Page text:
Which leads us to a poem written by a guy who dropped out of school twice. He worked, according to one source, in a “slew of unfulfilling jobs”, including becoming an unsuccessful poultry farmer. Eventually he started writing poetry that transformed his times and our world. To me, his best-loved poem perfectly illustrates that sometimes small changes have big effects, that our thoughts and ideas return periodically to the same themes, and that starting from anywhere we can go just about anywhere else. This is how Robert Frost described mathematical chaos. He wrote,
Two roads diverged in a yellow wood,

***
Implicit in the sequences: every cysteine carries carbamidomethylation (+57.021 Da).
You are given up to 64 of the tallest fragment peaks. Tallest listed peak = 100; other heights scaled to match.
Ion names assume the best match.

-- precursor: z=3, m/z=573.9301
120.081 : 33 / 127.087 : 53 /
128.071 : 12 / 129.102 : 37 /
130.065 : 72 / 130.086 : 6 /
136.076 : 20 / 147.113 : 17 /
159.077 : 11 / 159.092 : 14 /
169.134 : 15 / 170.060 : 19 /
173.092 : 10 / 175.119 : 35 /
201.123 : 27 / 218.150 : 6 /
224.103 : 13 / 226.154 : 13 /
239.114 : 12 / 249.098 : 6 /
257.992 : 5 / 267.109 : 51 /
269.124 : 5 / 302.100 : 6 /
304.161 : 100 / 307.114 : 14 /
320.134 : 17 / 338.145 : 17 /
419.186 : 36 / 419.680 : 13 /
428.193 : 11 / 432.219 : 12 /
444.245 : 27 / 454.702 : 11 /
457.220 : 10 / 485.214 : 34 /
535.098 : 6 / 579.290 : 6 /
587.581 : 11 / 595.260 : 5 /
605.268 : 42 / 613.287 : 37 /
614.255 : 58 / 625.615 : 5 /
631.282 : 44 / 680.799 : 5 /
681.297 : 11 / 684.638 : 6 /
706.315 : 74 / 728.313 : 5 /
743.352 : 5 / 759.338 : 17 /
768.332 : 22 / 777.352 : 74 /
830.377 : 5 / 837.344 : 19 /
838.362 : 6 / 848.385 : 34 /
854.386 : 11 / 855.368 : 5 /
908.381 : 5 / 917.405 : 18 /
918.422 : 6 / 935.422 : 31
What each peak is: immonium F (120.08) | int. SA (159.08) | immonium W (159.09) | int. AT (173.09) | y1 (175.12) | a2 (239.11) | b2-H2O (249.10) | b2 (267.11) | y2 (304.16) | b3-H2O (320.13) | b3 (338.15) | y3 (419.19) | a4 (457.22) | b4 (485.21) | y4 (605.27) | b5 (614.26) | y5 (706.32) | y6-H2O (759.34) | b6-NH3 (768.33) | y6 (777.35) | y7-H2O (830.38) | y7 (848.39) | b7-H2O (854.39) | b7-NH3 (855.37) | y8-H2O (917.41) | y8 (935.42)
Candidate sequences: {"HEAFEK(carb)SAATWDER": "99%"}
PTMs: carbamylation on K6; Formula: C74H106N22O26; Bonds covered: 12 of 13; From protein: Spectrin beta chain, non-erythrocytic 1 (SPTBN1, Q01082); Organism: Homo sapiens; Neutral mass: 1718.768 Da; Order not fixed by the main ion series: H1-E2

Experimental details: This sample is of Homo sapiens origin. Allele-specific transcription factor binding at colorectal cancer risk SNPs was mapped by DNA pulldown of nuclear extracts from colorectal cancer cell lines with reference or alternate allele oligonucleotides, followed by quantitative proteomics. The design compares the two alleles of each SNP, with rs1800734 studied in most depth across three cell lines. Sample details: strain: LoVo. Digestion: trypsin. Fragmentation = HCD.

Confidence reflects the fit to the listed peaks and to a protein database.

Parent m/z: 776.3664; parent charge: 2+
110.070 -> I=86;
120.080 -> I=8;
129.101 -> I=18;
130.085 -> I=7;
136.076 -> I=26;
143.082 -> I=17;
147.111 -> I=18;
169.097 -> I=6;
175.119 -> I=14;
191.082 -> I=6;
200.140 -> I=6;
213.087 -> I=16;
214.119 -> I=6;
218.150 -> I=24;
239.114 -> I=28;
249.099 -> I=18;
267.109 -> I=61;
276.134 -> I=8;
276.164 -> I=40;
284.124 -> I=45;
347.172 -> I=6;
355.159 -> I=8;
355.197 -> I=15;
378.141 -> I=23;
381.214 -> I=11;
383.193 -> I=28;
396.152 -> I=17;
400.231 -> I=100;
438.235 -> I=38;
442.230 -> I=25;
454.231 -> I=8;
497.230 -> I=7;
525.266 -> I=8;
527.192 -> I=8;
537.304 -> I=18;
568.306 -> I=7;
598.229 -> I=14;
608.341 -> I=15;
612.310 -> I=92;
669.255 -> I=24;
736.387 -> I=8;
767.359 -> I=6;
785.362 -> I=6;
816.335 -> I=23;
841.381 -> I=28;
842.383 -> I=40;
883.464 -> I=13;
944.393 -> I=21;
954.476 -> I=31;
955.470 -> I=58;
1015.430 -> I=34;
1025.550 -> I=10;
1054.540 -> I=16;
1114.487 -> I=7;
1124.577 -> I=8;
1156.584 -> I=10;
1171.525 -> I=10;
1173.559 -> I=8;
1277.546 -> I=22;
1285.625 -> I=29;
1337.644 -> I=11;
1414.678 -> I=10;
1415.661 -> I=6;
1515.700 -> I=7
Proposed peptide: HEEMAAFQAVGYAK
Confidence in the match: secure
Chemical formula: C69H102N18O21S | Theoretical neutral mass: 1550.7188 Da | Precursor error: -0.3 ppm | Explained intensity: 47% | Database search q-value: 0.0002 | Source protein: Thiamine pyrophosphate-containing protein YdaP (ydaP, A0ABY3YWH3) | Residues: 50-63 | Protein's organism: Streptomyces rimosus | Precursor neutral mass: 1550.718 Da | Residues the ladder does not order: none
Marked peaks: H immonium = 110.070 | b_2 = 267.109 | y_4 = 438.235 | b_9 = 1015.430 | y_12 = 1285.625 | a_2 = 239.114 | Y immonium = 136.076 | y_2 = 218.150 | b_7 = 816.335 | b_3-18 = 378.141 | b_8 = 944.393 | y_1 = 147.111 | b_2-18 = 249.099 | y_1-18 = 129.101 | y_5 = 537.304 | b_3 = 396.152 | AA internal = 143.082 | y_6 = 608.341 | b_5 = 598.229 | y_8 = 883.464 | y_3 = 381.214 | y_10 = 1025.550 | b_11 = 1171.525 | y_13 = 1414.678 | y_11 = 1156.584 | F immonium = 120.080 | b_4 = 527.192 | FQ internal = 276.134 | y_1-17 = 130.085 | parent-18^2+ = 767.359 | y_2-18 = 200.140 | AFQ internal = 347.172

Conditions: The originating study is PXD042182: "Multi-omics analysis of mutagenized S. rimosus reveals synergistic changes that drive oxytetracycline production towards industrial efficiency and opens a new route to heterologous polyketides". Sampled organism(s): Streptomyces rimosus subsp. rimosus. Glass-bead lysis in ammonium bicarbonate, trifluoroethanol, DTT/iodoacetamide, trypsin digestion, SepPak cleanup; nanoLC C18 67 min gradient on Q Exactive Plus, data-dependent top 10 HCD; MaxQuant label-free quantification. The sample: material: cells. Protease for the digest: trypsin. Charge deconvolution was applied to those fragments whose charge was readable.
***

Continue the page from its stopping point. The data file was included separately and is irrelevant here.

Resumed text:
And sorry I could not travel both
And be one traveler, long I stood
And looked down one as far as I could
To where it bent in the undergrowth;
Then took the other, as just as fair,
And having perhaps the better claim,
Because it was grassy and wanted wear;
Though as for that the passing there
Had worn them really about the same,
And both that morning equally lay
In leaves no step had trodden black.
Oh, I kept the first for another day!
Yet knowing how way leads on to way,
I doubted if I should ever come back.
I shall be telling this with a sigh
Somewhere ages and ages hence:
Two roads diverged in a wood, and I—
I took the one less traveled by,
And that has made all the difference.
Class of 2021, your own adventures await you. We, your faculty, are eager to see where they take you. Welcome to Franklin & Marshall.